Choosing the three best books of 2012 was quite a challenge, while we readily agreed the top three it proved more difficult to rate them.
we agreed with the Man-Booker panel and rated Hilary Mantel's Bring Up the Bodies number one. For those who have not yet read this book, it
focuses on the period in English history, when Henry VIII is seducing
Jane Seymour and relying on those around him to find a way for him to be
rid of wife number two Anne Boleyn. His loyal supporter (or is he)
Cromwell, plots and schemes to rid Henry of Anne and give him his hearts
The Boleyn family scheme to keep Anne on the throne and pray for the birth
of a son to secure their power, while the Seymour’s manipulate Jane into
a relationship with Henry in an attempt to increase their power and
gain greater access to the king and his money.
Cromwell, the puppet master plays all sides while the only people he is really trying to benefit are his family and supporters.
was more difficult to choose second and third, finally we settled upon
Elliot Perlman’s The Street Sweeper for second, and Patrick Gale’s A Perfectly Good Man for third, while very different books, both
authors are excellent at observing interpersonal relationships and the
small things that make all our lives richer.
Perlman's The Street Sweeper has as its centre three characters an academic, a
street sweeper and an old dying patient at a hospital. The characters
are tied together by Perlman in the narrative that reaches from modern
day New York to the concentration camps of the second world war. Through
their lives we experience the holocaust, loss of family and the impact
of history on people long after the event.
The story winds it way through the lives of the various characters,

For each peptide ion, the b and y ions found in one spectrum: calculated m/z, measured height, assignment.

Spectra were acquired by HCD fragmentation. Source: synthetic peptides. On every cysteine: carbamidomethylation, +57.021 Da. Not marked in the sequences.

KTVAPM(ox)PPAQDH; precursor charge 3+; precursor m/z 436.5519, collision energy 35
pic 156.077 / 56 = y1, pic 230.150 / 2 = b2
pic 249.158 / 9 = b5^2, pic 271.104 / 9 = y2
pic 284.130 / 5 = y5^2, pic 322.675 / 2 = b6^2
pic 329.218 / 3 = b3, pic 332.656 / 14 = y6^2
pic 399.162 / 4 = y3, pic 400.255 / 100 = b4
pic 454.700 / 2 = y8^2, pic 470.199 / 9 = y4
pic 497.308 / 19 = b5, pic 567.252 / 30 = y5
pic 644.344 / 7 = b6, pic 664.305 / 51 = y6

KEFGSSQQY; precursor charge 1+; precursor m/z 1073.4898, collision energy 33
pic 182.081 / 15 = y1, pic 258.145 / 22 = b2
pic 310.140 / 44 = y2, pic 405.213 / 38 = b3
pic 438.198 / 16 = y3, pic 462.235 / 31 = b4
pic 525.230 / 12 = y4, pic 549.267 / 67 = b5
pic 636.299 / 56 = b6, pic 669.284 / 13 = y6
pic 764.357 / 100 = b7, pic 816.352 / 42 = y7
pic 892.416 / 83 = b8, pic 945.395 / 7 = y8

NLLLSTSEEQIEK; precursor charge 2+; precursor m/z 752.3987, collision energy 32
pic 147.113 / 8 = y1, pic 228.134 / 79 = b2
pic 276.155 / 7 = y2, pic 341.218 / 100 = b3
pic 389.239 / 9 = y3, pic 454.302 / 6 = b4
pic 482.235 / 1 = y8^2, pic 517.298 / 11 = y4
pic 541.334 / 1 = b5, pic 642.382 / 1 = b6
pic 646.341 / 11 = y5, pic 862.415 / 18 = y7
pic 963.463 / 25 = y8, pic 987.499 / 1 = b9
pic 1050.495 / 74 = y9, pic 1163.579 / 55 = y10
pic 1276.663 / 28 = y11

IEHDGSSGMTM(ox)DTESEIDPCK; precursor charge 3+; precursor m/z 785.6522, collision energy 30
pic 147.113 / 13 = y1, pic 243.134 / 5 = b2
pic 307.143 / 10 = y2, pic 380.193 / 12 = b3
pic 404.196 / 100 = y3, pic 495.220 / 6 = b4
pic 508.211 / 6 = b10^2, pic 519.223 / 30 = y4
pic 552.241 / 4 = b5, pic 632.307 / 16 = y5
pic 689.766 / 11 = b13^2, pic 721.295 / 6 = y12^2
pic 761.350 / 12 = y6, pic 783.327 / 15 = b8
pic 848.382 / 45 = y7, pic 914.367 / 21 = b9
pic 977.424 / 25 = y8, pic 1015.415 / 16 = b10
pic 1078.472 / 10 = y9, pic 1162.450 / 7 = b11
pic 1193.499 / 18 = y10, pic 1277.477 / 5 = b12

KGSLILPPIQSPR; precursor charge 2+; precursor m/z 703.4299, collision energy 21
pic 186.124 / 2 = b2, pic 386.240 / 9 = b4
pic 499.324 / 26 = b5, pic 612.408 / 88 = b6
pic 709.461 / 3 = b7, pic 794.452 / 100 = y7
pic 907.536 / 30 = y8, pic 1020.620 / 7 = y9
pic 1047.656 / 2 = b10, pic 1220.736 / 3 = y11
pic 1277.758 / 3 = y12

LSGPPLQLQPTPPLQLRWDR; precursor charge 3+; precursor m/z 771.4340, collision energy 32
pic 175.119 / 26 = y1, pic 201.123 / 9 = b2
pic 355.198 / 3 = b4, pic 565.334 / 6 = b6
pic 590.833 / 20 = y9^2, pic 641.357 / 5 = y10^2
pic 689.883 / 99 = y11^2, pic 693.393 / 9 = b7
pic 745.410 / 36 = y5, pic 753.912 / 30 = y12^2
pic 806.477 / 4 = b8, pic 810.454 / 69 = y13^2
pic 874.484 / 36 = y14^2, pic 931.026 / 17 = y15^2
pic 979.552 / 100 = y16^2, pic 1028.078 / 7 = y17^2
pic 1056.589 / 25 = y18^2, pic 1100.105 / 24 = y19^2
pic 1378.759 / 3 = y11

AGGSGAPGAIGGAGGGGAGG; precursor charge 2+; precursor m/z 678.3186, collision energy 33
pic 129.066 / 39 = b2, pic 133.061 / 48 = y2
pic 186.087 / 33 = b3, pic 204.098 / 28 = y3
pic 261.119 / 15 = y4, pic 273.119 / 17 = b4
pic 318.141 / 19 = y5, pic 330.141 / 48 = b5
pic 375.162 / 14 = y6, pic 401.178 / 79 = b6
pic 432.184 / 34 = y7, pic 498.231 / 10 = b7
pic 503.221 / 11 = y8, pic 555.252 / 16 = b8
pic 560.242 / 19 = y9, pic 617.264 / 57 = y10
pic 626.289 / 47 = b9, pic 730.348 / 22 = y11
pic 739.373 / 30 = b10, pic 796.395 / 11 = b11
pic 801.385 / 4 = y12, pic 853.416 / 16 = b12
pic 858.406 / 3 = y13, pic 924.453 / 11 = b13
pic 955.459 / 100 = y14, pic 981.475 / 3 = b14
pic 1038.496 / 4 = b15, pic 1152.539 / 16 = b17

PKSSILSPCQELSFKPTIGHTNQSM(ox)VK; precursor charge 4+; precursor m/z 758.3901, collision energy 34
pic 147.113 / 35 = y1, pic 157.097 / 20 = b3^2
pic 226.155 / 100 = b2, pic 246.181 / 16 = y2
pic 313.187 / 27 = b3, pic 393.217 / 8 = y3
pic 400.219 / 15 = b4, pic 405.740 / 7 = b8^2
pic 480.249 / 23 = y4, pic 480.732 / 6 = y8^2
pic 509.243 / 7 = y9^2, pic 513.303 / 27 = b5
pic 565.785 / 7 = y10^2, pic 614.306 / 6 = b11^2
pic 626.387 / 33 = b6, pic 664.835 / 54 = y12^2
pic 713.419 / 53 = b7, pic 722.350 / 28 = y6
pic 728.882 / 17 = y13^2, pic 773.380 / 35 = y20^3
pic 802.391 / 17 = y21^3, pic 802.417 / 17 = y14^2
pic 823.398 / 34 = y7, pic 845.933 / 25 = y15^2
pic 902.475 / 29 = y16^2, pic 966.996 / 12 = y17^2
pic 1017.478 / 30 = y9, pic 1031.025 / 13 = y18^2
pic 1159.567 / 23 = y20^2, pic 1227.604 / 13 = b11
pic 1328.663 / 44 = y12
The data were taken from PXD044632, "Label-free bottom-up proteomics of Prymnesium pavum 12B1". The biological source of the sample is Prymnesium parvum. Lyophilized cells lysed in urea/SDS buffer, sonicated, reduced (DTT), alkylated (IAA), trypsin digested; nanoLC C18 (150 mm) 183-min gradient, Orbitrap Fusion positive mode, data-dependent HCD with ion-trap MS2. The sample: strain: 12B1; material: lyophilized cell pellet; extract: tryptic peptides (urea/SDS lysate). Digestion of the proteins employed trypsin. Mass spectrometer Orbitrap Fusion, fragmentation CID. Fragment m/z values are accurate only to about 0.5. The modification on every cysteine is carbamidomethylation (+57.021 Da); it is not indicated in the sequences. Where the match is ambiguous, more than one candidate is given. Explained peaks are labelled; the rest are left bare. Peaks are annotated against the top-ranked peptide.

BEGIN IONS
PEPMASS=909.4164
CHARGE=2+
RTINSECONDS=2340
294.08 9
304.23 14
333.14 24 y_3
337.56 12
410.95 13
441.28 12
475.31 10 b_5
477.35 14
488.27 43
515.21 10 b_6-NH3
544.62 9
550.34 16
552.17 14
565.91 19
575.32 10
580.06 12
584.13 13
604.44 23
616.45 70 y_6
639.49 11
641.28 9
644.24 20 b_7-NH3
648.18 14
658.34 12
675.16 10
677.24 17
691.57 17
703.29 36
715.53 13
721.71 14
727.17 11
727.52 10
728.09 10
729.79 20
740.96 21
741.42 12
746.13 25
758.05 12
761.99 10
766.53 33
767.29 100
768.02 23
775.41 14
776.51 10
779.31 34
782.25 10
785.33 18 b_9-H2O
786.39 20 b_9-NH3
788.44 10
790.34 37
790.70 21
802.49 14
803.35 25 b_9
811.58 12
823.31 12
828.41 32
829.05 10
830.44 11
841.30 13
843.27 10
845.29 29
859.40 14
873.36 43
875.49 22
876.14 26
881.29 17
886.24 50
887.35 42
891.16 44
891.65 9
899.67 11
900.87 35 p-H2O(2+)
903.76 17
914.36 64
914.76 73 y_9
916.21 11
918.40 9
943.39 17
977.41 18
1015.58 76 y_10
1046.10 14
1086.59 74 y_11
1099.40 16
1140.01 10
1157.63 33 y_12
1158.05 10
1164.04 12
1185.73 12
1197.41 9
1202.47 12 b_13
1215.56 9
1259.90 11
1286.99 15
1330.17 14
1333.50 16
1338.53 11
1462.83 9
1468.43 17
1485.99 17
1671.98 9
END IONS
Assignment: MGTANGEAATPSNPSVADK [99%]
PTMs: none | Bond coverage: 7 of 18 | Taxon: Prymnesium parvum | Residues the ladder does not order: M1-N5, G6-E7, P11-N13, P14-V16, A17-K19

leading to an ultimate redemption for the central characters and a
greater understanding of human nature for the reader.
In A Perfectly Good Man Gale returns to his two recurring themes of god
and sex. Set in a small community in Cornwall, the first chapter asks
the question of the reader: is Barnaby a good man? We are never given
the answer to this question, but by traversing Barnaby’s life and the
lives of those who matter most to him the reader reaches his or her own
book follows the lives of the characters through their life in no
particular order, offering insights into why Barnaby does what he does
and the forces that have shaped his lives and the lives of those he
loves a lot and far less so.
would also like to give a thumbs up, for a racy novel about the current
day political and intelligence elite of Canberra; The Marmalade Files by Chris Uhlmann and Stephen Lewis. This is a book that makes you laugh
and cringe in equal measure at the goings on in the nation’s capital.
Good summer reading with a cold one. The
top three are both character driven and beautifully written, and thus
the reason chosen by the Saturday Morning Book club as the top three for
2012, The Marmalade Files is just a fun read.